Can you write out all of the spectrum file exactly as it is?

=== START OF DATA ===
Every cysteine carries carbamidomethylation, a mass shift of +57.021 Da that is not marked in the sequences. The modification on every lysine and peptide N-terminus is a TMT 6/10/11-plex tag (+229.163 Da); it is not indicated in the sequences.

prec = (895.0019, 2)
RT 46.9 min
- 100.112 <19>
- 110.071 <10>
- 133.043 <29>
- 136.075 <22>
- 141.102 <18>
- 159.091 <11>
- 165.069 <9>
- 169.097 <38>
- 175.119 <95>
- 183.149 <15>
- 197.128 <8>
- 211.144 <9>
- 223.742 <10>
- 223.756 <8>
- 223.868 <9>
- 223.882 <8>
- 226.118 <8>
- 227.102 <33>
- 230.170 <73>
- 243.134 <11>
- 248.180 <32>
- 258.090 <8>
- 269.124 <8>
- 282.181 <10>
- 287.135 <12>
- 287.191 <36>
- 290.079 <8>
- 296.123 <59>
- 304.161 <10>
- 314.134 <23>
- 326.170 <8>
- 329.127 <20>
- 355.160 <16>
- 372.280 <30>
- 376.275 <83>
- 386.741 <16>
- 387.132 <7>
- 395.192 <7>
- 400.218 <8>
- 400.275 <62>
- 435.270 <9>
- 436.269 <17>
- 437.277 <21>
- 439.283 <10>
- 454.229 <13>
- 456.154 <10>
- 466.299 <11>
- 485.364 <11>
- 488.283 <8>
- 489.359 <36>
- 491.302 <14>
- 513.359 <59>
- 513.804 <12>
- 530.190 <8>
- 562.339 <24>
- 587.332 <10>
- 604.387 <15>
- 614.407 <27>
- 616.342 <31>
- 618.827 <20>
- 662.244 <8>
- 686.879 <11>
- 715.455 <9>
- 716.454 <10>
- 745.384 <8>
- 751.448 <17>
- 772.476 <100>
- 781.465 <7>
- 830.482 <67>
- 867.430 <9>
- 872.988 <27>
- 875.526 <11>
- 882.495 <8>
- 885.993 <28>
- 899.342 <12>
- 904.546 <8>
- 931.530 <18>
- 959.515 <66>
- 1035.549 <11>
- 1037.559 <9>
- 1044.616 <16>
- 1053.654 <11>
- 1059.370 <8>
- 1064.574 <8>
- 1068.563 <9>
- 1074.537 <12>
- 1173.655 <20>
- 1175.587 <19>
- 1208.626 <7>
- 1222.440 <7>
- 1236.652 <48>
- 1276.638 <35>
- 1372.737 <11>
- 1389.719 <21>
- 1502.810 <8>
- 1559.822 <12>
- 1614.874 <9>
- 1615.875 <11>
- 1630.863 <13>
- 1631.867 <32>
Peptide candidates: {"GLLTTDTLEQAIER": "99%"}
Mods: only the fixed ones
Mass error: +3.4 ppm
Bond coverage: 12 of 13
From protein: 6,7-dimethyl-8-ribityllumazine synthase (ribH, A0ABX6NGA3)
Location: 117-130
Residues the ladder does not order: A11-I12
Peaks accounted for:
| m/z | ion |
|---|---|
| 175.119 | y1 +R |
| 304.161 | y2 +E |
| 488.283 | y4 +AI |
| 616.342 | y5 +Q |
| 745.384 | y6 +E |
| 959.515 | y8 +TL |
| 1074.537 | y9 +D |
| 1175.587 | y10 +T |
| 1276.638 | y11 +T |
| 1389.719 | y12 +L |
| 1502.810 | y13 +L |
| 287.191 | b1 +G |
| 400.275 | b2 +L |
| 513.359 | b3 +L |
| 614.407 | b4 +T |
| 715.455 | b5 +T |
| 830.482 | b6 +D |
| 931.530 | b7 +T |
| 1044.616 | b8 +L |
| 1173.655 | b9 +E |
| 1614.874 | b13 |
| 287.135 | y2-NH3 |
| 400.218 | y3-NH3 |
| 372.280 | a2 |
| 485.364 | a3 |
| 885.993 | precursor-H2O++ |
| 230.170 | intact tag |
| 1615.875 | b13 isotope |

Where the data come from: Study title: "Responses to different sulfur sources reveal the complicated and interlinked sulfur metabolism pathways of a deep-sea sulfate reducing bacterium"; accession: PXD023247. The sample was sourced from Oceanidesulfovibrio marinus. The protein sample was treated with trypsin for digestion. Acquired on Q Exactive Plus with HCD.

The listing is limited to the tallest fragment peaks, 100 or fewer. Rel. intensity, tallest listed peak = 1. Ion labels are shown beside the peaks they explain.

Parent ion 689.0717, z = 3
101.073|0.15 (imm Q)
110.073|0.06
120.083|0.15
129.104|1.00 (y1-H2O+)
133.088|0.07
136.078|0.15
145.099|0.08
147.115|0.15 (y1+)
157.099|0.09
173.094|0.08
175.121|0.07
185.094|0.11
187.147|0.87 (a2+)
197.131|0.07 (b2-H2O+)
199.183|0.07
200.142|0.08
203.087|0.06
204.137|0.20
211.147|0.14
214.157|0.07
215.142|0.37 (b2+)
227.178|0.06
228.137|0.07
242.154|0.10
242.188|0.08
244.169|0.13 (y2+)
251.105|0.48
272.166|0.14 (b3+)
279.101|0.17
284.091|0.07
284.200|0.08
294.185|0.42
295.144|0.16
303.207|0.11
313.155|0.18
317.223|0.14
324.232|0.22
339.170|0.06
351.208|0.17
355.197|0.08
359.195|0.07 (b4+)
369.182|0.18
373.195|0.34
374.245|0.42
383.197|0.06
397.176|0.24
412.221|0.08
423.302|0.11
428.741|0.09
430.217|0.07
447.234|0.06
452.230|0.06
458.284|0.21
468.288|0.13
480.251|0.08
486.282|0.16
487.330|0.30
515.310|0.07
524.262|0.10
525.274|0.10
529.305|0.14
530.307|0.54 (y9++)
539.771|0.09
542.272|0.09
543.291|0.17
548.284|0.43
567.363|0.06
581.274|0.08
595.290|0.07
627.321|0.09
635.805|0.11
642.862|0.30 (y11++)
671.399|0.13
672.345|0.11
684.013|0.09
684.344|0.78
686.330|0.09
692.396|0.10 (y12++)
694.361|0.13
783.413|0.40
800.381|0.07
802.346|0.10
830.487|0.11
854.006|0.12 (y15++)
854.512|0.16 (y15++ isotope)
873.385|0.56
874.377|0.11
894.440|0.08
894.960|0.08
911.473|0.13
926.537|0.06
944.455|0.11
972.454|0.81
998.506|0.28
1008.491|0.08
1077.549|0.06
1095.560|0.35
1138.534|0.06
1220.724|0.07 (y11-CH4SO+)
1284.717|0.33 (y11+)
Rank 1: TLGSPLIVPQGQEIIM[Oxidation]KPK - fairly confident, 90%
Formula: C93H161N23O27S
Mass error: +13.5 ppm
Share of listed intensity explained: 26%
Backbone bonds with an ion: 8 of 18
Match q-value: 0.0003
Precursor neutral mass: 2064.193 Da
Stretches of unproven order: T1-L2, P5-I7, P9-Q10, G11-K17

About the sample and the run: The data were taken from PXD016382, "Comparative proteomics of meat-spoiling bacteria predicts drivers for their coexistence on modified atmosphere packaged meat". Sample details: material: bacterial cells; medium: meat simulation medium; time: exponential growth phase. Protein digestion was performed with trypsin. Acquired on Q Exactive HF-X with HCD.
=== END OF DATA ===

Every cysteine carries carbamidomethylation, a mass shift of +57.021 Da that is not marked in the sequences. The modification on every lysine and peptide N-terminus is a TMT 6/10/11-plex tag (+229.163 Da); it is not indicated in the sequences.

prec = (895.0019, 2)
RT 46.9 min
- 100.112 <19>
- 110.071 <10>
- 133.043 <29>
- 136.075 <22>
- 141.102 <18>
- 159.091 <11>
- 165.069 <9>
- 169.097 <38>
- 175.119 <95>
- 183.149 <15>
- 197.128 <8>
- 211.144 <9>
- 223.742 <10>
- 223.756 <8>
- 223.868 <9>
- 223.882 <8>
- 226.118 <8>
- 227.102 <33>
- 230.170 <73>
- 243.134 <11>
- 248.180 <32>
- 258.090 <8>
- 269.124 <8>
- 282.181 <10>
- 287.135 <12>
- 287.191 <36>
- 290.079 <8>
- 296.123 <59>
- 304.161 <10>
- 314.134 <23>
- 326.170 <8>
- 329.127 <20>
- 355.160 <16>
- 372.280 <30>
- 376.275 <83>
- 386.741 <16>
- 387.132 <7>
- 395.192 <7>
- 400.218 <8>
- 400.275 <62>
- 435.270 <9>
- 436.269 <17>
- 437.277 <21>
- 439.283 <10>
- 454.229 <13>
- 456.154 <10>
- 466.299 <11>
- 485.364 <11>
- 488.283 <8>
- 489.359 <36>
- 491.302 <14>
- 513.359 <59>
- 513.804 <12>
- 530.190 <8>
- 562.339 <24>
- 587.332 <10>
- 604.387 <15>
- 614.407 <27>
- 616.342 <31>
- 618.827 <20>
- 662.244 <8>
- 686.879 <11>
- 715.455 <9>
- 716.454 <10>
- 745.384 <8>
- 751.448 <17>
- 772.476 <100>
- 781.465 <7>
- 830.482 <67>
- 867.430 <9>
- 872.988 <27>
- 875.526 <11>
- 882.495 <8>
- 885.993 <28>
- 899.342 <12>
- 904.546 <8>
- 931.530 <18>
- 959.515 <66>
- 1035.549 <11>
- 1037.559 <9>
- 1044.616 <16>
- 1053.654 <11>
- 1059.370 <8>
- 1064.574 <8>
- 1068.563 <9>
- 1074.537 <12>
- 1173.655 <20>
- 1175.587 <19>
- 1208.626 <7>
- 1222.440 <7>
- 1236.652 <48>
- 1276.638 <35>
- 1372.737 <11>
- 1389.719 <21>
- 1502.810 <8>
- 1559.822 <12>
- 1614.874 <9>
- 1615.875 <11>
- 1630.863 <13>
- 1631.867 <32>
Peptide candidates: {"GLLTTDTLEQAIER": "99%"}
Mods: only the fixed ones
Mass error: +3.4 ppm
Bond coverage: 12 of 13
From protein: 6,7-dimethyl-8-ribityllumazine synthase (ribH, A0ABX6NGA3)
Location: 117-130
Residues the ladder does not order: A11-I12
Peaks accounted for:
| m/z | ion |
|---|---|
| 175.119 | y1 +R |
| 304.161 | y2 +E |
| 488.283 | y4 +AI |
| 616.342 | y5 +Q |
| 745.384 | y6 +E |
| 959.515 | y8 +TL |
| 1074.537 | y9 +D |
| 1175.587 | y10 +T |
| 1276.638 | y11 +T |
| 1389.719 | y12 +L |
| 1502.810 | y13 +L |
| 287.191 | b1 +G |
| 400.275 | b2 +L |
| 513.359 | b3 +L |
| 614.407 | b4 +T |
| 715.455 | b5 +T |
| 830.482 | b6 +D |
| 931.530 | b7 +T |
| 1044.616 | b8 +L |
| 1173.655 | b9 +E |
| 1614.874 | b13 |
| 287.135 | y2-NH3 |
| 400.218 | y3-NH3 |
| 372.280 | a2 |
| 485.364 | a3 |
| 885.993 | precursor-H2O++ |
| 230.170 | intact tag |
| 1615.875 | b13 isotope |

Where the data come from: Study title: "Responses to different sulfur sources reveal the complicated and interlinked sulfur metabolism pathways of a deep-sea sulfate reducing bacterium"; accession: PXD023247. The sample was sourced from Oceanidesulfovibrio marinus. The protein sample was treated with trypsin for digestion. Acquired on Q Exactive Plus with HCD.

The listing is limited to the tallest fragment peaks, 100 or fewer. Rel. intensity, tallest listed peak = 1. Ion labels are shown beside the peaks they explain.

Parent ion 689.0717, z = 3
101.073|0.15 (imm Q)
110.073|0.06
120.083|0.15
129.104|1.00 (y1-H2O+)
133.088|0.07
136.078|0.15
145.099|0.08
147.115|0.15 (y1+)
157.099|0.09
173.094|0.08
175.121|0.07
185.094|0.11
187.147|0.87 (a2+)
197.131|0.07 (b2-H2O+)
199.183|0.07
200.142|0.08
203.087|0.06
204.137|0.20
211.147|0.14
214.157|0.07
215.142|0.37 (b2+)
227.178|0.06
228.137|0.07
242.154|0.10
242.188|0.08
244.169|0.13 (y2+)
251.105|0.48
272.166|0.14 (b3+)
279.101|0.17
284.091|0.07
284.200|0.08
294.185|0.42
295.144|0.16
303.207|0.11
313.155|0.18
317.223|0.14
324.232|0.22
339.170|0.06
351.208|0.17
355.197|0.08
359.195|0.07 (b4+)
369.182|0.18
373.195|0.34
374.245|0.42
383.197|0.06
397.176|0.24
412.221|0.08
423.302|0.11
428.741|0.09
430.217|0.07
447.234|0.06
452.230|0.06
458.284|0.21
468.288|0.13
480.251|0.08
486.282|0.16
487.330|0.30
515.310|0.07
524.262|0.10
525.274|0.10
529.305|0.14
530.307|0.54 (y9++)
539.771|0.09
542.272|0.09
543.291|0.17
548.284|0.43
567.363|0.06
581.274|0.08
595.290|0.07
627.321|0.09
635.805|0.11
642.862|0.30 (y11++)
671.399|0.13
672.345|0.11
684.013|0.09
684.344|0.78
686.330|0.09
692.396|0.10 (y12++)
694.361|0.13
783.413|0.40
800.381|0.07
802.346|0.10
830.487|0.11
854.006|0.12 (y15++)
854.512|0.16 (y15++ isotope)
873.385|0.56
874.377|0.11
894.440|0.08
894.960|0.08
911.473|0.13
926.537|0.06
944.455|0.11
972.454|0.81
998.506|0.28
1008.491|0.08
1077.549|0.06
1095.560|0.35
1138.534|0.06
1220.724|0.07 (y11-CH4SO+)
1284.717|0.33 (y11+)
Rank 1: TLGSPLIVPQGQEIIM[Oxidation]KPK - fairly confident, 90%
Formula: C93H161N23O27S
Mass error: +13.5 ppm
Share of listed intensity explained: 26%
Backbone bonds with an ion: 8 of 18
Match q-value: 0.0003
Precursor neutral mass: 2064.193 Da
Stretches of unproven order: T1-L2, P5-I7, P9-Q10, G11-K17

About the sample and the run: The data were taken from PXD016382, "Comparative proteomics of meat-spoiling bacteria predicts drivers for their coexistence on modified atmosphere packaged meat". Sample details: material: bacterial cells; medium: meat simulation medium; time: exponential growth phase. Protein digestion was performed with trypsin. Acquired on Q Exactive HF-X with HCD.